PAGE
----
is a fundamental need of all people. Families who struggle to
find affordable housing have to use their energy and resources
for meeting this basic need, rather than for other necessities
like food and medical care, or discretionary spending including
further education. At the end of the 1980s, about half of us
who rent were able to afford market rates using 30 percent of
our income. The percentage of us who can afford to rent has
risen somewhat. Still, affordable rent eludes many.
housing is essential to the economic well-being of our citizens
and the economic success of our state. Businesses have difficulty
maintaining a workforce without affordable places for workers
to live. Our economy is held back when significant numbers of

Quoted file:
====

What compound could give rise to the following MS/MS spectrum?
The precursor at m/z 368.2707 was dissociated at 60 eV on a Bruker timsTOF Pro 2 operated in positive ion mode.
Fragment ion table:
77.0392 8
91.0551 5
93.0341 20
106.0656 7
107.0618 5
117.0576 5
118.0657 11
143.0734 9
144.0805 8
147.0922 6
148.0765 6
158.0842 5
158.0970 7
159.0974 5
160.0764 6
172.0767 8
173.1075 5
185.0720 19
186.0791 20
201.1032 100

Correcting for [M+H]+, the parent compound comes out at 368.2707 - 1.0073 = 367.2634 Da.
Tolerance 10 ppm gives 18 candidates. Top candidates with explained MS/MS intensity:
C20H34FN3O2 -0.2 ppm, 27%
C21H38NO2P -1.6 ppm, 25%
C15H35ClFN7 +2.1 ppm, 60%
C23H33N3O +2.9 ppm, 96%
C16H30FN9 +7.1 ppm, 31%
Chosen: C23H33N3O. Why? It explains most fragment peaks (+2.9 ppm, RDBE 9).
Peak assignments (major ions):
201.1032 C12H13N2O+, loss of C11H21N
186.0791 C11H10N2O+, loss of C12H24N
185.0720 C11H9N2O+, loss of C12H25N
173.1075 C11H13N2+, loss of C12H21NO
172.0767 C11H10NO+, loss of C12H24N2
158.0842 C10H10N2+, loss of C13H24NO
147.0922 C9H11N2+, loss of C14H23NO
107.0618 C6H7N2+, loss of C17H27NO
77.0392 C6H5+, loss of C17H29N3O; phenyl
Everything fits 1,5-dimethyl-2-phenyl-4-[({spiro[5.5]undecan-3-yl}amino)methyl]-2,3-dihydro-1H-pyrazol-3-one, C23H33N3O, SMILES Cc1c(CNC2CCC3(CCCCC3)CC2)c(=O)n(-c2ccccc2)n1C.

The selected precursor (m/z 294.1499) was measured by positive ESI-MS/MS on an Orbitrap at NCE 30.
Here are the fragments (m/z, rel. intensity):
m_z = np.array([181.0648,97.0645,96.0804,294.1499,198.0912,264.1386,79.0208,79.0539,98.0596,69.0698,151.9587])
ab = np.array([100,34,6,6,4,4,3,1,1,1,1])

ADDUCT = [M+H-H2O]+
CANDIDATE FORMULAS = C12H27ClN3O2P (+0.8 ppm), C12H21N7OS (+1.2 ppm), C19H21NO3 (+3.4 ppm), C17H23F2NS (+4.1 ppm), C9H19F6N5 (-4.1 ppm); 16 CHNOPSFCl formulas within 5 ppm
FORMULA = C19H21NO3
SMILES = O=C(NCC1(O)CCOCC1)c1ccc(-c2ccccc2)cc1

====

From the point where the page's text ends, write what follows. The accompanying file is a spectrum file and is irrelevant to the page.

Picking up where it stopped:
us have little money to spend and invest due to the high cost
housing can pose environmental health and safety problems. Housing
is also part of the human environment. Living in shabby or unaffordable
housing makes it difficult for us to feel connected to our environment
and take responsibility for its well-being.
is the backbone of a community. If housing is too expensive
or of poor quality, it is harder for residents to become connected
to that community and develop a sense of belonging. In many
of our poorer areas, little money is left over after the rent
is paid, so few resources are available to pay for quality education
and social programs that can aid in breaking the cycle of poverty.
The definition of
"fair market rent" has changed during the period in which data
were collected. This definition should be standardized. We do
not have data to ascertain whether some people might prefer
different thresholds of affordability. Also, these data cover
the entire state and so do not show the considerable regional
variations in both incomes and rental prices.
Low Income Housing Coalition